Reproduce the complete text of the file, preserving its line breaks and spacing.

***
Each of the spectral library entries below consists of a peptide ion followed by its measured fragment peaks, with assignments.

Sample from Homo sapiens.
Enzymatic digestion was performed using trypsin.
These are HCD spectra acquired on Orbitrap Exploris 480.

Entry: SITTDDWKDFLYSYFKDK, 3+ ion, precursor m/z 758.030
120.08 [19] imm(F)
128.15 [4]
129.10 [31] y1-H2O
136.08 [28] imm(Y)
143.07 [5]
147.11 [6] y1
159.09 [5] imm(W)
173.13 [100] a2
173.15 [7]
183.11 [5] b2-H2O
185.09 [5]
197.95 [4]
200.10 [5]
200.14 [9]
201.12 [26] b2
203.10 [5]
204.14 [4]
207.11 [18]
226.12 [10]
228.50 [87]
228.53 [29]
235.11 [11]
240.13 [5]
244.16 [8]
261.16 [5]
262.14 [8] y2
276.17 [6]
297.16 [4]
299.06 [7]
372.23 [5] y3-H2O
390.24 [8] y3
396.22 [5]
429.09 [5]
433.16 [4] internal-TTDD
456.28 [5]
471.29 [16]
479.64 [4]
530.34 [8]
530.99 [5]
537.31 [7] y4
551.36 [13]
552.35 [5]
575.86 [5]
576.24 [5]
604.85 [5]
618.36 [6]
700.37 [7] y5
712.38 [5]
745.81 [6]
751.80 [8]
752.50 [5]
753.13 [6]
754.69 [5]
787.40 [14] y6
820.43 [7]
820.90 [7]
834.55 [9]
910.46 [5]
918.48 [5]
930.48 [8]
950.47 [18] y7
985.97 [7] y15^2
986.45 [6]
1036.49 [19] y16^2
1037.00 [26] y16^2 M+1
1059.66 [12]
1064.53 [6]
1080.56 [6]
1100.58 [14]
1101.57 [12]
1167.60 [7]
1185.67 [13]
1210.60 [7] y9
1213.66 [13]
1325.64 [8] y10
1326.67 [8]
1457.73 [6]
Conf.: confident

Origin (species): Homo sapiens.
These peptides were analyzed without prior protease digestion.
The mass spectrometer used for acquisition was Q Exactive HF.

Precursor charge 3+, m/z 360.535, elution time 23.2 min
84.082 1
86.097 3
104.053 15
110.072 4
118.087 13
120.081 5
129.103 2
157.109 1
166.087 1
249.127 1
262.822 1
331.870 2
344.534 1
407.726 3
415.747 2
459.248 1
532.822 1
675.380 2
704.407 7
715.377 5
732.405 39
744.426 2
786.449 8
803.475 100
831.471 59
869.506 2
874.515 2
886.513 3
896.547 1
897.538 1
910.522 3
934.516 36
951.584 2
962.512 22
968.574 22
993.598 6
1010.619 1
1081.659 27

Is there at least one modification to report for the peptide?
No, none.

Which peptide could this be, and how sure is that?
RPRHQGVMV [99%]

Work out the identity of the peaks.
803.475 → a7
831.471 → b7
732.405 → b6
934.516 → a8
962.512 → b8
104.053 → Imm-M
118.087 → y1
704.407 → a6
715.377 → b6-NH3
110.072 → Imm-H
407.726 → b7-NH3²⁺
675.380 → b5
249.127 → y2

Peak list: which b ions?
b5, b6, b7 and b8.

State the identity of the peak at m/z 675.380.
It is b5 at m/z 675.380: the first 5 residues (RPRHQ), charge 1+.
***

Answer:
Each of the spectral library entries below consists of a peptide ion followed by its measured fragment peaks, with assignments.

Sample from Homo sapiens.
Enzymatic digestion was performed using trypsin.
These are HCD spectra acquired on Orbitrap Exploris 480.

Entry: SITTDDWKDFLYSYFKDK, 3+ ion, precursor m/z 758.030
120.08 [19] imm(F)
128.15 [4]
129.10 [31] y1-H2O
136.08 [28] imm(Y)
143.07 [5]
147.11 [6] y1
159.09 [5] imm(W)
173.13 [100] a2
173.15 [7]
183.11 [5] b2-H2O
185.09 [5]
197.95 [4]
200.10 [5]
200.14 [9]
201.12 [26] b2
203.10 [5]
204.14 [4]
207.11 [18]
226.12 [10]
228.50 [87]
228.53 [29]
235.11 [11]
240.13 [5]
244.16 [8]
261.16 [5]
262.14 [8] y2
276.17 [6]
297.16 [4]
299.06 [7]
372.23 [5] y3-H2O
390.24 [8] y3
396.22 [5]
429.09 [5]
433.16 [4] internal-TTDD
456.28 [5]
471.29 [16]
479.64 [4]
530.34 [8]
530.99 [5]
537.31 [7] y4
551.36 [13]
552.35 [5]
575.86 [5]
576.24 [5]
604.85 [5]
618.36 [6]
700.37 [7] y5
712.38 [5]
745.81 [6]
751.80 [8]
752.50 [5]
753.13 [6]
754.69 [5]
787.40 [14] y6
820.43 [7]
820.90 [7]
834.55 [9]
910.46 [5]
918.48 [5]
930.48 [8]
950.47 [18] y7
985.97 [7] y15^2
986.45 [6]
1036.49 [19] y16^2
1037.00 [26] y16^2 M+1
1059.66 [12]
1064.53 [6]
1080.56 [6]
1100.58 [14]
1101.57 [12]
1167.60 [7]
1185.67 [13]
1210.60 [7] y9
1213.66 [13]
1325.64 [8] y10
1326.67 [8]
1457.73 [6]
Conf.: confident

Origin (species): Homo sapiens.
These peptides were analyzed without prior protease digestion.
The mass spectrometer used for acquisition was Q Exactive HF.

Precursor charge 3+, m/z 360.535, elution time 23.2 min
84.082 1
86.097 3
104.053 15
110.072 4
118.087 13
120.081 5
129.103 2
157.109 1
166.087 1
249.127 1
262.822 1
331.870 2
344.534 1
407.726 3
415.747 2
459.248 1
532.822 1
675.380 2
704.407 7
715.377 5
732.405 39
744.426 2
786.449 8
803.475 100
831.471 59
869.506 2
874.515 2
886.513 3
896.547 1
897.538 1
910.522 3
934.516 36
951.584 2
962.512 22
968.574 22
993.598 6
1010.619 1
1081.659 27

Is there at least one modification to report for the peptide?
No, none.

Which peptide could this be, and how sure is that?
RPRHQGVMV [99%]

Work out the identity of the peaks.
803.475 → a7
831.471 → b7
732.405 → b6
934.516 → a8
962.512 → b8
104.053 → Imm-M
118.087 → y1
704.407 → a6
715.377 → b6-NH3
110.072 → Imm-H
407.726 → b7-NH3²⁺
675.380 → b5
249.127 → y2

Peak list: which b ions?
b5, b6, b7 and b8.

State the identity of the peak at m/z 675.380.
It is b5 at m/z 675.380: the first 5 residues (RPRHQ), charge 1+.